5/11/2016 – World Wednesday – Dutch


Welcome to Five Course Trivia! Five days a week, we’ll post five questions about something from the culinary world, from soup to nuts and all dishes in between.

For our fifteenth visit to a foreign land (well, fourteenth if we count Hawaii as not being foreign), we take a stroll to the Netherlands, or Holland apparently. And in covering these questions, we shall be tulip, windmill, and wooden shoe free.


1. Seen here is what popular dish, essentially a deep fried meatball of beef or veal, which are eaten with mustard?

Question 1

2. Name the immensely popular street food seen here. It’s made with a layer of caramel-like syrup between both sides, and you can probably figure out the last couple of syllables just from looking at it.

Question 2

3. One of the more “bracing” foods you can try in the Netherlands is what form of salty licorice, where that salt is ammonium chloride. It’s often made into shapes like coins, animals, and lozenges, which may be where it gets the name most people know it by.

Question 3

4. Name the Dutch cheese seen here. Made from cow’s milk, this cheese is flavored with cumin and caraway seeds.

Question 4

5. We end our World Wednesday on some beer, once again. The main three breweries in the Netherlands are Heineken (which also brews Amstel), Bavaria, and what other company with distinctive green bottles?  This beer is the leading import lager in the United Kingdom, and mini-kegs of this beer are seen in the United States.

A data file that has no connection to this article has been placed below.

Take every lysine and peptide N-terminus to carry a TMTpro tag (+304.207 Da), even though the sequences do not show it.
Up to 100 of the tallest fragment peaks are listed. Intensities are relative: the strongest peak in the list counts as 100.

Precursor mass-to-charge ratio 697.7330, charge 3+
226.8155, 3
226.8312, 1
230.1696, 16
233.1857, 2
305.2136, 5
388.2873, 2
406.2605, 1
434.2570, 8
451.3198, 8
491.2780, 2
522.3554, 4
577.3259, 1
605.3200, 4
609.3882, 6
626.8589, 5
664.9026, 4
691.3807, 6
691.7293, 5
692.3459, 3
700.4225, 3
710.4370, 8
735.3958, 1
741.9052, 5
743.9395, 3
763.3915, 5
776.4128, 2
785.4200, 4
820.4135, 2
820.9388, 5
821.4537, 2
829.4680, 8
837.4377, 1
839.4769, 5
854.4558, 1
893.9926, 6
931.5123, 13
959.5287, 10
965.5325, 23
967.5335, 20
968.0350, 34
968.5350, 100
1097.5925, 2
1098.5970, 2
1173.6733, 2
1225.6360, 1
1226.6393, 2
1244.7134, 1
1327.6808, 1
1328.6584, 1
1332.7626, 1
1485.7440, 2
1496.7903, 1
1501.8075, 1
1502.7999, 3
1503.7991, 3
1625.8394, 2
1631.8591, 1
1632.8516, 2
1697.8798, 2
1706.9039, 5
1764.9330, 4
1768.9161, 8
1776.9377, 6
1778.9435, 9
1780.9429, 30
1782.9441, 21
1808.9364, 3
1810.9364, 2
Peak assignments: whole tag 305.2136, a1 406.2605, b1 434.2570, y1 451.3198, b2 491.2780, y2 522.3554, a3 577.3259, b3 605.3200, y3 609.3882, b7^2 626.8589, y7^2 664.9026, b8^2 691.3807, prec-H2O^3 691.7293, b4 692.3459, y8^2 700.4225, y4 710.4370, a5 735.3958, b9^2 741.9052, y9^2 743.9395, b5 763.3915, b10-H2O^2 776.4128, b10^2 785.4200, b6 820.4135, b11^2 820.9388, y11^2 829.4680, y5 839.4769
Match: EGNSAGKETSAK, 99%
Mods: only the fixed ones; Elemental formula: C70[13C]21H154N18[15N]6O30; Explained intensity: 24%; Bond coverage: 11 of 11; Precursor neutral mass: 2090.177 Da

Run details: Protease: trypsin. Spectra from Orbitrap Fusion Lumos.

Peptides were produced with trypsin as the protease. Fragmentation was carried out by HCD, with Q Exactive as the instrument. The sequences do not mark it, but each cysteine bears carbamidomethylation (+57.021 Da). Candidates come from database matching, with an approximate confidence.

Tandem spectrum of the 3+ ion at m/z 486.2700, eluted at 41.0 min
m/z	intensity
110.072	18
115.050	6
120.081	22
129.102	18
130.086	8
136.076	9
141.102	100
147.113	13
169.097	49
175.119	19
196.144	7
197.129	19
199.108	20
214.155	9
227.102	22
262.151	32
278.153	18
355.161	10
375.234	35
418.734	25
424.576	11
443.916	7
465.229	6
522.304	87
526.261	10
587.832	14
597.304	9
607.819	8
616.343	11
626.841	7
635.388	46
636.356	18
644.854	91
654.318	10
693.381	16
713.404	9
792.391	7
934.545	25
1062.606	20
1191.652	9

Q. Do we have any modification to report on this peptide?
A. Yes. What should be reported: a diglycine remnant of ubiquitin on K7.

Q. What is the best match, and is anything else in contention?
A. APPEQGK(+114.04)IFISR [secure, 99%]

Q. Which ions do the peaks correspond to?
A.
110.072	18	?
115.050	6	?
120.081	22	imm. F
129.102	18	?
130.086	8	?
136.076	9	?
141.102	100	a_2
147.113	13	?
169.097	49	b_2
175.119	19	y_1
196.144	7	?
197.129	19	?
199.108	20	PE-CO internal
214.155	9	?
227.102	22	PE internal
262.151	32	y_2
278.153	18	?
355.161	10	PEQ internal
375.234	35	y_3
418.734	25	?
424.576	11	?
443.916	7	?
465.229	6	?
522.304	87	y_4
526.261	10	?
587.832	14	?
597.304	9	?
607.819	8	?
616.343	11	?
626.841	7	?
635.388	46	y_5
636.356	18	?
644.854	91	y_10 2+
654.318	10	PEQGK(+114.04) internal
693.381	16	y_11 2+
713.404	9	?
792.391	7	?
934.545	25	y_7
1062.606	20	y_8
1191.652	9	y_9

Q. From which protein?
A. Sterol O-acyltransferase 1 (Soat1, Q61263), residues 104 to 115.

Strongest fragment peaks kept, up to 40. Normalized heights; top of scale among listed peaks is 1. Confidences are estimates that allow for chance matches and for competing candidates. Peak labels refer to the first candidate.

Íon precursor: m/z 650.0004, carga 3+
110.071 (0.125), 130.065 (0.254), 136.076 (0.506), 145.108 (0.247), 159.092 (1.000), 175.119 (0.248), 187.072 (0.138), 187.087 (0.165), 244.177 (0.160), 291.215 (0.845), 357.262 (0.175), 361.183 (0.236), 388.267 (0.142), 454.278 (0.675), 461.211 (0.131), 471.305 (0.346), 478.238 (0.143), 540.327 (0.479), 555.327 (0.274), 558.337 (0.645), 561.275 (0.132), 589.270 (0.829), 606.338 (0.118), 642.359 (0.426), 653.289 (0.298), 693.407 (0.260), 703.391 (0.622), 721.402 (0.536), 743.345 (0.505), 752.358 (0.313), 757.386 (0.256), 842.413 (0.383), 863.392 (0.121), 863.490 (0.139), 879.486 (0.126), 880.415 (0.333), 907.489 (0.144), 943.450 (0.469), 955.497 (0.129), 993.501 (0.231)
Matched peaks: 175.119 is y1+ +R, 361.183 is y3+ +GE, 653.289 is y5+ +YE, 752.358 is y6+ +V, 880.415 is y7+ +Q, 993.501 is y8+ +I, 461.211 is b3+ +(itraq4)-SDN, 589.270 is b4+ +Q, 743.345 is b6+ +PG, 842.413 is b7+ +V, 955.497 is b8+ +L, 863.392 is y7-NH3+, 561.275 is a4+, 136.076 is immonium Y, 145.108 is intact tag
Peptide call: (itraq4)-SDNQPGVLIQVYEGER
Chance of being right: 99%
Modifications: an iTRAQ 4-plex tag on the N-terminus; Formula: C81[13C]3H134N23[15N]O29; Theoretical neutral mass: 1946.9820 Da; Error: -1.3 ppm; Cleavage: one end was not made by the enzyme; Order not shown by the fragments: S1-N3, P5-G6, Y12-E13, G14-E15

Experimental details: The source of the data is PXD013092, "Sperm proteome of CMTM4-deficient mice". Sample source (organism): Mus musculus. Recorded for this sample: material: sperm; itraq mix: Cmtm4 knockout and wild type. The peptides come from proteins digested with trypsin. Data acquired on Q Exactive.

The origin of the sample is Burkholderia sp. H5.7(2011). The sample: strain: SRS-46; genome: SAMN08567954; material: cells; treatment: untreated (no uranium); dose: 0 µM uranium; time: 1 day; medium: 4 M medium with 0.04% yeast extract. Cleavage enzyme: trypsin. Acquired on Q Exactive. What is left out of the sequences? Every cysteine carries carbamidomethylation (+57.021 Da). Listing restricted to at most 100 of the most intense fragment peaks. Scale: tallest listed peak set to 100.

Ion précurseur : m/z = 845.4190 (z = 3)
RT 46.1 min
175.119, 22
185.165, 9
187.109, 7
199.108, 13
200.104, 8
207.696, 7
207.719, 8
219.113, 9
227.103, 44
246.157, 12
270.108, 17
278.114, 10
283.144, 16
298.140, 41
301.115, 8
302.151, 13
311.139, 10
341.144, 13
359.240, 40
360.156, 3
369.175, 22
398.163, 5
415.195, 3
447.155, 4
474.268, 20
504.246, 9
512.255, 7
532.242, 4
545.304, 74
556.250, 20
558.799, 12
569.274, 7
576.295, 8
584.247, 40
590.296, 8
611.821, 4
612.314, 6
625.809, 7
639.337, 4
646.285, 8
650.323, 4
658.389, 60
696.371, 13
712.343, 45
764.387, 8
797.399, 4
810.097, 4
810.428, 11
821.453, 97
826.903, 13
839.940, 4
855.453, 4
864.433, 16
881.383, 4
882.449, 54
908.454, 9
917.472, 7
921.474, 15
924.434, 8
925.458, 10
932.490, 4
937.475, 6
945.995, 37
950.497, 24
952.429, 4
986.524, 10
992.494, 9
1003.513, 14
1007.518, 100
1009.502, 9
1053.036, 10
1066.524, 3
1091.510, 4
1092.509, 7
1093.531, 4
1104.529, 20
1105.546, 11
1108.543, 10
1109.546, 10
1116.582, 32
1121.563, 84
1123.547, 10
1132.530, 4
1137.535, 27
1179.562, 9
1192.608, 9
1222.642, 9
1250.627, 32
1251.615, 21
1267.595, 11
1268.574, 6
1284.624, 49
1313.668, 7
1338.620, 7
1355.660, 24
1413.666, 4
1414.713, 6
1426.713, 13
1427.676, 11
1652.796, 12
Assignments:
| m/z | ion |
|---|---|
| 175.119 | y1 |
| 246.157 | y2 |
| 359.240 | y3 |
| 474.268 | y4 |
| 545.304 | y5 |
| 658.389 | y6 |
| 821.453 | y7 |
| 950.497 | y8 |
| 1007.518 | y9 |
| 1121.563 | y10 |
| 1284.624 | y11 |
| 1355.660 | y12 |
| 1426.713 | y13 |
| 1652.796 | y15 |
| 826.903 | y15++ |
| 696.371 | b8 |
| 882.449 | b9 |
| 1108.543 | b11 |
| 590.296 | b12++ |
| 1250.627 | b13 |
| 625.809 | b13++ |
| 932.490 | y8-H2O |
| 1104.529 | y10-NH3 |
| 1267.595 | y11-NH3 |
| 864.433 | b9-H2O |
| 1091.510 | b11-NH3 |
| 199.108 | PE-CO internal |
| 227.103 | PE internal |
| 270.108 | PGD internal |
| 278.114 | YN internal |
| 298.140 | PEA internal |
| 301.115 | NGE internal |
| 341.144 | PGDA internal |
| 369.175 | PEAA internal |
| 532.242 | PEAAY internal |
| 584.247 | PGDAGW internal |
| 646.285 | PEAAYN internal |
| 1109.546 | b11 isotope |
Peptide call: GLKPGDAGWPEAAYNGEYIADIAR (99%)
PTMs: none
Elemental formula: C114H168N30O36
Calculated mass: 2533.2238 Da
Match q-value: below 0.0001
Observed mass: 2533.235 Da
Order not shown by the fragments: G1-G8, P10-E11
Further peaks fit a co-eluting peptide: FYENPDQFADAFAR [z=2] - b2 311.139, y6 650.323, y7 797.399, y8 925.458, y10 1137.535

Question 5 (the one on the right)

Learned League precedent (LL34, MD18) – What is the name of the liqueur named after the largest island in the Netherlands Antilles?

Tomorrow: Strawberry questions forever!


1. Bitterballen
2. Stroopwafel
3. Drop
4. Leyden
5. Grolsch
LL. Curacao

6 thoughts on “5/11/2016 – World Wednesday – Dutch

  1. Mmmm, drop and Leyden—so good! I also prefer savory pannekoeken to stroopwafels—they’re like omelets made with batter instead of eggs and are flat-out delicious. (See what I did there?)

    Although it’s often used as a synechdochism for the whole country, Holland (now split between two provinces, North and South Holland) is only a part of the Netherlands. The other parts, as you might imagine, have strong opinions about this usage (“Hollandocentrist” is not a term of affection…).


  2. That video’s a classic!

    My experience with drop was trying some and liking it (in Copenhagen first, IIRC, but I’ll always get some when I’m in a place that has it). Cool story, right? 😉 If you think you won’t like it, you probably won’t, but I also think it’s not as scary as the description makes it sound. It’s just black licorice with a bit more interest.

    I’ll pose you a question that my French teacher asked me: why is red licorice called licorice? There’s no licorice in it, and it doesn’t taste like licorice! My perfunctory search didn’t turn up an answer.


    1. I always assume it’s the same reason as how white chocolate doesn’t actually contain chocolate (YMMV), and how Yoo-Hoo doesn’t contain milk. People love the consistency/feel of a certain food, but rather give it a familiar name, despite that it’s not correct at all.

      Great example: Turkey bacon. “Bacon” is defined as a pig product, but since turkey bacon is often in the shape of actual bacon, somehow the name bacon jumped animals.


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